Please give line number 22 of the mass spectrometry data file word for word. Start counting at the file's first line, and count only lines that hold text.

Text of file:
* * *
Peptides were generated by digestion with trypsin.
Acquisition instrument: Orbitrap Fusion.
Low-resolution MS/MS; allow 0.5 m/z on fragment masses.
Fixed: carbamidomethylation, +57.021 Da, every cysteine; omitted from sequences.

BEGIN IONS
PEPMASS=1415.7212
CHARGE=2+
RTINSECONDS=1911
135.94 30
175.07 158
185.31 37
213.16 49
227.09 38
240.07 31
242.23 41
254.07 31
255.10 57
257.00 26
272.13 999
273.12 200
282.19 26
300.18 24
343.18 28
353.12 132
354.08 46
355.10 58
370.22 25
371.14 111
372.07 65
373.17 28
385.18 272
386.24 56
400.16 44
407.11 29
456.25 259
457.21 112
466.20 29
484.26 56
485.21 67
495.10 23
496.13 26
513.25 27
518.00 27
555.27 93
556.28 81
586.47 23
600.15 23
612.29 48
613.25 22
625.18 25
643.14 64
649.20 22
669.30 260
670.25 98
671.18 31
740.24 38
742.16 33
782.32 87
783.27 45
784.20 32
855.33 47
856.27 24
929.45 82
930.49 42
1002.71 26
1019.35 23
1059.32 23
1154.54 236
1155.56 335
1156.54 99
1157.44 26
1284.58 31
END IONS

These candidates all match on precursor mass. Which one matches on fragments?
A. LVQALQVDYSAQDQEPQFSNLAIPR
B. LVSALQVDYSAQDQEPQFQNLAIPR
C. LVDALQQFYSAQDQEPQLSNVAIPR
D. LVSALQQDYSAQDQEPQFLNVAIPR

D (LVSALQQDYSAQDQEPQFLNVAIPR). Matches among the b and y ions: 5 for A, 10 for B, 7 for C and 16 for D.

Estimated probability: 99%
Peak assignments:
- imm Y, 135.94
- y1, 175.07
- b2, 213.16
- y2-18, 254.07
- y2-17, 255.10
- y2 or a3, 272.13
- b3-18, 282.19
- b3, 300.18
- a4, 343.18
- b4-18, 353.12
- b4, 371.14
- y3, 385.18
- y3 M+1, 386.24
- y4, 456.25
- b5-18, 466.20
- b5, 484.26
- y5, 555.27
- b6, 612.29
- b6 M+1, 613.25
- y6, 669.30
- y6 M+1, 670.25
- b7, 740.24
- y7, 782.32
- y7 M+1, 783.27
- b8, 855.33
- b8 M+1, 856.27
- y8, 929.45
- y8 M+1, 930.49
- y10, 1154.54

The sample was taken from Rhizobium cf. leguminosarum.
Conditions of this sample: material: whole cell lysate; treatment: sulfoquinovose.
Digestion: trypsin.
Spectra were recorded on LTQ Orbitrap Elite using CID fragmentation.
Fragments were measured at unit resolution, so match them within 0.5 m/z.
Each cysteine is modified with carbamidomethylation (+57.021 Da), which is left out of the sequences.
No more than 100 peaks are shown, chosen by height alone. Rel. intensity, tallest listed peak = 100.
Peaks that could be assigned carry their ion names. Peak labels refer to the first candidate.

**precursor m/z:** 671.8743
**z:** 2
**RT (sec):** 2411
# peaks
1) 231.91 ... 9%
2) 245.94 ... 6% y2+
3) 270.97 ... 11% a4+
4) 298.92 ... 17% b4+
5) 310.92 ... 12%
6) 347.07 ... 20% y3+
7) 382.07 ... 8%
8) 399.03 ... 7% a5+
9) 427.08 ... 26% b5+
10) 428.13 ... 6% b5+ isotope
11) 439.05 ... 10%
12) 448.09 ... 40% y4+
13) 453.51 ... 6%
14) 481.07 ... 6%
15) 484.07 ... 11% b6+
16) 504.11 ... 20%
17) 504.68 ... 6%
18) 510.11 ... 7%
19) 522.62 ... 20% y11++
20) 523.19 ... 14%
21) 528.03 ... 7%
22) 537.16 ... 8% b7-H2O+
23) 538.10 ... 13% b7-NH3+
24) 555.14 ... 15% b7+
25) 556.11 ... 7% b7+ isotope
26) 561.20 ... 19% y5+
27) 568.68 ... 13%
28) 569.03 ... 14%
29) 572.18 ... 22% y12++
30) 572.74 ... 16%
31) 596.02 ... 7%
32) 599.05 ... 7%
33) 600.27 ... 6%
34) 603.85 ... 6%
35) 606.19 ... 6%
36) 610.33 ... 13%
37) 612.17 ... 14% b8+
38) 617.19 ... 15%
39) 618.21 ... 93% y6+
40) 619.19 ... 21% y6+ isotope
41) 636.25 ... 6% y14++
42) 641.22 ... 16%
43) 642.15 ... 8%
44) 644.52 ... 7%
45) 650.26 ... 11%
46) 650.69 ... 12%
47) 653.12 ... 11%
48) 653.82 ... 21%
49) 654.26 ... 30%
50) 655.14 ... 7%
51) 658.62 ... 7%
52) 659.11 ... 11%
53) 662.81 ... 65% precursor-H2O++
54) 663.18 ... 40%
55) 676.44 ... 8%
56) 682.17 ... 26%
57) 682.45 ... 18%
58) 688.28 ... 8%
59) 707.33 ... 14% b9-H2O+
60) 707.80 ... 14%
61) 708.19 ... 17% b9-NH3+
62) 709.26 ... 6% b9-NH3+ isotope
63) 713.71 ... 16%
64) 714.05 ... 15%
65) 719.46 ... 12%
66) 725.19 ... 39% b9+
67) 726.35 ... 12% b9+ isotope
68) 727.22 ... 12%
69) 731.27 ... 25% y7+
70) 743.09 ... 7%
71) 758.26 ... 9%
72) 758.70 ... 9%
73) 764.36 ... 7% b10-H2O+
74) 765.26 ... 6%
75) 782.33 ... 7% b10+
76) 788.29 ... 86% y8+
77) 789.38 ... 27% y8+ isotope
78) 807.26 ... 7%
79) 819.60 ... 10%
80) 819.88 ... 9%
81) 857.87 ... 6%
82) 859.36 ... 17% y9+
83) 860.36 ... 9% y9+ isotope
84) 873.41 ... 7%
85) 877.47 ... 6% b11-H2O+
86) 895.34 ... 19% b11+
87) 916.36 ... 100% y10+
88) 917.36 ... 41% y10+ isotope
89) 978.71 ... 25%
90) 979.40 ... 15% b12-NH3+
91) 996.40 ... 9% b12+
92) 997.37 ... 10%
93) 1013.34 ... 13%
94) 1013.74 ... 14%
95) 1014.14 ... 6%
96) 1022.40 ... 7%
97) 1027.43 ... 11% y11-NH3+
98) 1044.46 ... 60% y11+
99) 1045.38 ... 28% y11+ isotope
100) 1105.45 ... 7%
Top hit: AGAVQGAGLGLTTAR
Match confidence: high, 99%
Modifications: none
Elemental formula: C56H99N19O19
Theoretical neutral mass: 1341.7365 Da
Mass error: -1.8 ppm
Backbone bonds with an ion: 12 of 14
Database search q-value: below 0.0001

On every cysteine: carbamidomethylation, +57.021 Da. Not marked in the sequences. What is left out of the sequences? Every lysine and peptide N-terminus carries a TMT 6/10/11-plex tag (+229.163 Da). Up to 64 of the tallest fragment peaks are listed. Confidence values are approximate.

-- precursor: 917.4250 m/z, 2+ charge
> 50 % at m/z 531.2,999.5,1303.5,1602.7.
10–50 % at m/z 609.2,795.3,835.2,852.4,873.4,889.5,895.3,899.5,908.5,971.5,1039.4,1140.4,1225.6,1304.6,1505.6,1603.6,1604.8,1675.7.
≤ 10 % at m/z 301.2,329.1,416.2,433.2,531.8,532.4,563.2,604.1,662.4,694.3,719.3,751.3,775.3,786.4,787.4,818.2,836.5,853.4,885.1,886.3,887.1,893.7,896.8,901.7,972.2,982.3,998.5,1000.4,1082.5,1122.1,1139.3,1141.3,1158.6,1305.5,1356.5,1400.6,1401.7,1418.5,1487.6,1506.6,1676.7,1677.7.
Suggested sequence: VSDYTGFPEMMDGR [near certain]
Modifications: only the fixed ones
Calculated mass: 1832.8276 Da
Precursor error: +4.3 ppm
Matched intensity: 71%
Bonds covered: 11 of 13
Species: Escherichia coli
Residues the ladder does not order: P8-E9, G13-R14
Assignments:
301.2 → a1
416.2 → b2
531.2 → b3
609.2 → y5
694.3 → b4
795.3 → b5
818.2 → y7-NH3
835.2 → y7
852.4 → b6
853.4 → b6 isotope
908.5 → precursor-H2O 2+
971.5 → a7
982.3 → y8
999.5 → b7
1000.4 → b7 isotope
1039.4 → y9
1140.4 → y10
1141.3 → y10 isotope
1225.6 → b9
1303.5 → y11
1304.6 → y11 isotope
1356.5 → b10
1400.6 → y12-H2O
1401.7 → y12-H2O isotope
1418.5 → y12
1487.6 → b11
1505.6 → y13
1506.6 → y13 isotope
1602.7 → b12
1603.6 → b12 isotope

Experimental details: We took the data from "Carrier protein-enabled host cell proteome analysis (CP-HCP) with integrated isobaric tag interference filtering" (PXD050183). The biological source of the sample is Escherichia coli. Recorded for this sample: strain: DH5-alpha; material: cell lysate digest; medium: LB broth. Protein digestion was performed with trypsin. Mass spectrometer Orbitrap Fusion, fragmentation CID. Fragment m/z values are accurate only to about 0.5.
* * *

300.18 24